I can't make people understand. The indictment of former Alabama Rep. Oliver Robinson - and his agreement to plead to conspiracy and bribery and cooperate with the feds - is bigger than him.
It's a bomb.
It's not just that some House member took cash to betray his poorest constituents. Sure, that's gross, but it's just the tip. In the grand scheme of this potential political unraveling, Robinson is the equivalent of the Watergate burglars.
Who were those guys again?
This - this is far bigger that Robinson. Or it could be. In his indictment, the feds point to Balch & Bingham and Drummond Co. as bribers. If proven, it'll be a body check to the very systems that run Alabama politics and fund the ugliest parts of them.
It just depends on what Robinson will spill to keep his sentence to a minimum.
It depends on what the unnamed co-conspirators at Drummond and Balch are willing to say, and whether the actions outlined in the federal documents can be quarantined.
Because these players - and those they associate with - provide the grease that makes Alabama run.
Drummond did not respond to questions about its involvement. Balch & Bingham says it is taking the Robinson allegations seriously, and is cooperating with authorities.
"Honesty and integrity are core values at Balch & Bingham, and they will guide us as we evaluate these allegations," firm spokeswoman Julie Wall said.
Balch & Bingham is one of Alabama's most powerful firms. You can't follow a political story - as the recent drama at the state board of education shows -- without tripping on a Balch lawyer or lobbyist.
Gov. Kay Ivey just appointed Balch lawyer Will Sellers - a longtime confidante - to the Alabama Supreme Court. And several Balch lawyers sit in positions to advise U.S. Attorney General Jeff Sessions.
Balch and Drummond both contribute heavily to political campaigns inside and out of Alabama. Each gave more than $215,000 in last year's federal election cycle, which was enough to put them in the state's top 10 donors, according to the Center for Responsive Politics.
But this is not just about those tainted by the Oliver Robinson scandal. This is about the way political money is spent.
Both Balch and Drummond have substantial ties to another Top 10 giver -- Southern Company, parent to Alabama Power.
Alabama Power owns the building that houses part of Balch & Bingham's Birmingham office, and partner Eason Balch is a registered lobbyist for Alabama Power.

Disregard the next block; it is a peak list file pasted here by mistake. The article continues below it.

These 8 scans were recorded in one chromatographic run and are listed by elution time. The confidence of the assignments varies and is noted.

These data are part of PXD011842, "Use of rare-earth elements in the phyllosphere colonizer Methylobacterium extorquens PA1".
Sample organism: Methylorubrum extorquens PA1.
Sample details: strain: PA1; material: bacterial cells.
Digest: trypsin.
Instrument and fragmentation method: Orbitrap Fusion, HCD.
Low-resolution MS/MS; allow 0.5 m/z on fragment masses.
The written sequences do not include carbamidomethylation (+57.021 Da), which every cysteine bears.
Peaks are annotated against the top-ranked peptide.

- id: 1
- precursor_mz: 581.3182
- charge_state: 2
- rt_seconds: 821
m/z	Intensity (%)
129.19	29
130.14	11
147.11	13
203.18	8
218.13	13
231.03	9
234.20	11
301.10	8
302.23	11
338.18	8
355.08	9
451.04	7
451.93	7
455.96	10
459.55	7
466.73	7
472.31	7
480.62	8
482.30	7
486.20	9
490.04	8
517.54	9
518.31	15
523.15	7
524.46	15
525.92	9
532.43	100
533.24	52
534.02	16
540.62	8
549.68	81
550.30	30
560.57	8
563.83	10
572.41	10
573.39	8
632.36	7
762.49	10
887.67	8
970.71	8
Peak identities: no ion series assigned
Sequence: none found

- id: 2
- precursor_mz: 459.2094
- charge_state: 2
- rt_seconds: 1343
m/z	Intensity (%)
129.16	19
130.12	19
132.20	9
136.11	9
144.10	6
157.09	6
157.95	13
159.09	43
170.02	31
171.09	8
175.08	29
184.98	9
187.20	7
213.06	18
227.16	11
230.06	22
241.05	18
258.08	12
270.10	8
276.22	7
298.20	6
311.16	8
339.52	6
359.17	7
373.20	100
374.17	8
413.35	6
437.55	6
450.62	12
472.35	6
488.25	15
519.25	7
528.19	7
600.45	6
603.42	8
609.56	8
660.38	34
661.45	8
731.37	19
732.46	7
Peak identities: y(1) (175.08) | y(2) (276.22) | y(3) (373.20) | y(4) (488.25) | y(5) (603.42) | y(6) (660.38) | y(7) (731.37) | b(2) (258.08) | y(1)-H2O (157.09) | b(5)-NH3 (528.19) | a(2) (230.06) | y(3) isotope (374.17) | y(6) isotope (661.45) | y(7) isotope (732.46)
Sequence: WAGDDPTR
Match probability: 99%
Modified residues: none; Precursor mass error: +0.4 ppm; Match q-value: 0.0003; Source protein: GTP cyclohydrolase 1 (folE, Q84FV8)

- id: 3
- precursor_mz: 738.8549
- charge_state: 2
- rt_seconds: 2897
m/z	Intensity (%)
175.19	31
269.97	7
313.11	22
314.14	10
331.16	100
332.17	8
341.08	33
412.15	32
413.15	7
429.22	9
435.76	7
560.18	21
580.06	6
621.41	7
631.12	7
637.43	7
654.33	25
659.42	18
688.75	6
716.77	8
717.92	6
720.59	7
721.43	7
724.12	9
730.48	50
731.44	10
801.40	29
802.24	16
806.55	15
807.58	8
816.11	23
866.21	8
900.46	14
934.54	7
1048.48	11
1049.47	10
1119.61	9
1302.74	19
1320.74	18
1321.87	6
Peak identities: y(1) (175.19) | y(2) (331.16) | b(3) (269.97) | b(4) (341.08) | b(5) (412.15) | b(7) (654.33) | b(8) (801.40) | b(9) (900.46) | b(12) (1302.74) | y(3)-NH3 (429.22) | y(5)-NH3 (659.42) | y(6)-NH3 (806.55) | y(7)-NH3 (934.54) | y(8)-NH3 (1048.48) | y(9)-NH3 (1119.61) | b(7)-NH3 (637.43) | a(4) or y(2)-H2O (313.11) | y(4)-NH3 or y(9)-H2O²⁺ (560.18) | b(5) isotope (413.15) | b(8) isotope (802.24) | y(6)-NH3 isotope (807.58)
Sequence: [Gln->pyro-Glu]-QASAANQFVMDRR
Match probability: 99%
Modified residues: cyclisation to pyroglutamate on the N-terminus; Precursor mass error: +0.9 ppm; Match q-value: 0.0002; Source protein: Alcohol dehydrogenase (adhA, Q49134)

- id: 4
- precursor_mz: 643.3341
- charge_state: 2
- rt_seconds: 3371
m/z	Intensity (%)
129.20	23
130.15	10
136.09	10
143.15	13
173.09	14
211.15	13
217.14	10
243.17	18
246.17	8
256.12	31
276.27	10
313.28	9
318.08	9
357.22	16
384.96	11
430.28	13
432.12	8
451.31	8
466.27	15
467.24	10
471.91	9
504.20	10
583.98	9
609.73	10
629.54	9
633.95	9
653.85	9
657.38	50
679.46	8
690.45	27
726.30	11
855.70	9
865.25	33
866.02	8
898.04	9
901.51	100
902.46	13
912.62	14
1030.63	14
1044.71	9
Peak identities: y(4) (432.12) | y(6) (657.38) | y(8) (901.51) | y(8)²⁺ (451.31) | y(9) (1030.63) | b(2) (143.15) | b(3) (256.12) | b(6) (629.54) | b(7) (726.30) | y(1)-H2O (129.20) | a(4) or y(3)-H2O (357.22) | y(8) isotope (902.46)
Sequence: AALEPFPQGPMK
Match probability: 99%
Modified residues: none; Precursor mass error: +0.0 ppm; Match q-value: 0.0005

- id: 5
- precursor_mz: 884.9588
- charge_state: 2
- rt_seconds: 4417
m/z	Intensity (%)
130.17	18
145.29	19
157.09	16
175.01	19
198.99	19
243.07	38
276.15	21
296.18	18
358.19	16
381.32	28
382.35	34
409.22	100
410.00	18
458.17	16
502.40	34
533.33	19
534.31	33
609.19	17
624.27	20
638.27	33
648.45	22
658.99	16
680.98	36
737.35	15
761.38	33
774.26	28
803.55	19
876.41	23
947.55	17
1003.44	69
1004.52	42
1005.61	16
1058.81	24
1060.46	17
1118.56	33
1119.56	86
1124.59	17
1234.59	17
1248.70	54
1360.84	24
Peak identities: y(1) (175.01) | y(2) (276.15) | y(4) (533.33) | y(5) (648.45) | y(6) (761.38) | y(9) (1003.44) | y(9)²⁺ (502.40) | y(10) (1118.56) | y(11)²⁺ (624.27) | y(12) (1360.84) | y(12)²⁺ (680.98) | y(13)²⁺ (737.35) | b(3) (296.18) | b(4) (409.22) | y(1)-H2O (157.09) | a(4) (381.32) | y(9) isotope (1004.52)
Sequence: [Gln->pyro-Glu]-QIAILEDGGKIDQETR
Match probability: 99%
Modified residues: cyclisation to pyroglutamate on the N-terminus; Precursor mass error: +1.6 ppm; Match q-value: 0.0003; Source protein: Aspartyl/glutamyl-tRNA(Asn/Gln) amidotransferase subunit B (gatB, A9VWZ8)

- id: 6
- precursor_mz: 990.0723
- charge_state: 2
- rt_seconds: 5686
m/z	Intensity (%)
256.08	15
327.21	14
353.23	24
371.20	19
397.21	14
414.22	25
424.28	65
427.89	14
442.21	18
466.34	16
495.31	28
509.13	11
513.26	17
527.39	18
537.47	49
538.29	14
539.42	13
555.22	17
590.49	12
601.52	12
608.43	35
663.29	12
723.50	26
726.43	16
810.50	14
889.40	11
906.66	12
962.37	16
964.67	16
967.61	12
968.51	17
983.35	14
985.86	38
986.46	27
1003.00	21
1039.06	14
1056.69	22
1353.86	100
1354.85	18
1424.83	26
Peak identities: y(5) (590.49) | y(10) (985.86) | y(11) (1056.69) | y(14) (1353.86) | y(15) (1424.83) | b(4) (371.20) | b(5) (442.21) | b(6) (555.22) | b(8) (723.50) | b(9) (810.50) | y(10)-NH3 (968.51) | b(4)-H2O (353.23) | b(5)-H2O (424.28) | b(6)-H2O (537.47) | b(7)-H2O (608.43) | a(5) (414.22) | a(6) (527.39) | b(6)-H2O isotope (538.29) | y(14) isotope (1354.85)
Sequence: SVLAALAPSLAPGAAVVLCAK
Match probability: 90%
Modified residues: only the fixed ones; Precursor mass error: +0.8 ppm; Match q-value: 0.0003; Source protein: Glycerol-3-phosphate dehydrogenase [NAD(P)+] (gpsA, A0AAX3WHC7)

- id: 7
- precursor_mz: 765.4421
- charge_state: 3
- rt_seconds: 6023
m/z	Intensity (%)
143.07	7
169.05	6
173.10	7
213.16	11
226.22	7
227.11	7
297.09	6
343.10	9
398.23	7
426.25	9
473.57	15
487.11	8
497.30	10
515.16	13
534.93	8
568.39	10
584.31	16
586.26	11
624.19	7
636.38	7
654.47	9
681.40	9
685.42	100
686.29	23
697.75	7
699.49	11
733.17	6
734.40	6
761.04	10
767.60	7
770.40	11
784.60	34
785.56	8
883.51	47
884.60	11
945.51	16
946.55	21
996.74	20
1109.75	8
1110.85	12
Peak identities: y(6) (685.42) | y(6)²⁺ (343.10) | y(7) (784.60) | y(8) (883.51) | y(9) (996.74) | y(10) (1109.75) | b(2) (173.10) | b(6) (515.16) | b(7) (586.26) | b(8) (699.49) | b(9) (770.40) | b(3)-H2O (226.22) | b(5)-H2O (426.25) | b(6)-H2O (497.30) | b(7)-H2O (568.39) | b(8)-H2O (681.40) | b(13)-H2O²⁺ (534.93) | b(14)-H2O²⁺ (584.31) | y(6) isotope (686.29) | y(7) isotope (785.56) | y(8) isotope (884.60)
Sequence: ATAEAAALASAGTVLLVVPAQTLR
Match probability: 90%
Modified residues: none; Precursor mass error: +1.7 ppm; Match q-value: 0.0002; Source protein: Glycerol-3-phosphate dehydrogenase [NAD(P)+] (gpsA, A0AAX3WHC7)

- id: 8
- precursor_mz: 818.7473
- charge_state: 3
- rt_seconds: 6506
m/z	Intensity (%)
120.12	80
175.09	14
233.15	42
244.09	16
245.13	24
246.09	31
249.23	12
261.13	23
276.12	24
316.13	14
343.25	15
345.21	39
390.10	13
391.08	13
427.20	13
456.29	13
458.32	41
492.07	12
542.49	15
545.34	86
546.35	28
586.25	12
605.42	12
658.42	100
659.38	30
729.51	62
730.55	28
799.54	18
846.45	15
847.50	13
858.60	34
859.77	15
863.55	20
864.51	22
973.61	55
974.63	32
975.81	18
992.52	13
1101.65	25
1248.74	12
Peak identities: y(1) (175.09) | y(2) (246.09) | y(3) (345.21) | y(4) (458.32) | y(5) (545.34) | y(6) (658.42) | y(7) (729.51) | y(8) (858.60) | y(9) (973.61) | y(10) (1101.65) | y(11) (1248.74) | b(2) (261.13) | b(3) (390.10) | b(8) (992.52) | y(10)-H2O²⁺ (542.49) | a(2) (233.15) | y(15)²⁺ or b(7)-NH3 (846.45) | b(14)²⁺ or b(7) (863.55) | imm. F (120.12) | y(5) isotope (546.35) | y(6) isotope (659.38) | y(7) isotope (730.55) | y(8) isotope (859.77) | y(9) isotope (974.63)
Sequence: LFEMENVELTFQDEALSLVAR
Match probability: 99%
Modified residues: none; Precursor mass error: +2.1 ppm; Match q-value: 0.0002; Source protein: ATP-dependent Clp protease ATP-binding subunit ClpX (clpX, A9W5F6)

Years ago, when federal reporting rules required utility companies to tell exactly how they spent money on politics and lobbying, Alabama Power paid Balch hundreds of thousands a year for political work. In 1999, for instance, it paid Balch $829,601 for political work, along with $922,054 to Perkins Communications, run by strategist Joe Perkins of the political dark arts group Matrix.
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Federal rules have changed, so Alabama Power no longer must report that. Political spending is now filed under the umbrella "Certain Civic, Political & Related Activities," which the company has said includes money for "a wide range of community and nonprofit organizations" as well as for politics and lobbying.
Still, Alabama Power spreads that money around in a volume that dwarfs many utilities. In the last six years the company spent $126 million on civic and political activities, or more than $21 million a year, according to data from the Federal Energy Regulatory Commission. Pacific Gas & Electric, the largest power company in the U.S., spent $11.4 million in that category last year.
Alabama Power has been adamant that the money comes out of shareholder pockets, and not that of customers.
It is unknown how much Alabama Power money continues to go to Balch & Bingham.
What is clear is that money from entities supportive of coal and power - and other interests - have flowed through Balch and into the hands of those who change opinions. Balch has employed Perkins' Matrix group, which worked with entities such as the Partnership for Affordable Clean Energy (PACE), which lobbied hard in 2013 to prevent the Public Service Commission from holding formal utility rate hearings - which Alabama Power opposed.
Understand, Alabama. What happened in north Birmingham is not about Birmingham. What happened to Robinson is not just about Robinson.
Alabama's political status quo is at risk. For the first time in a long time.
That's a good thing.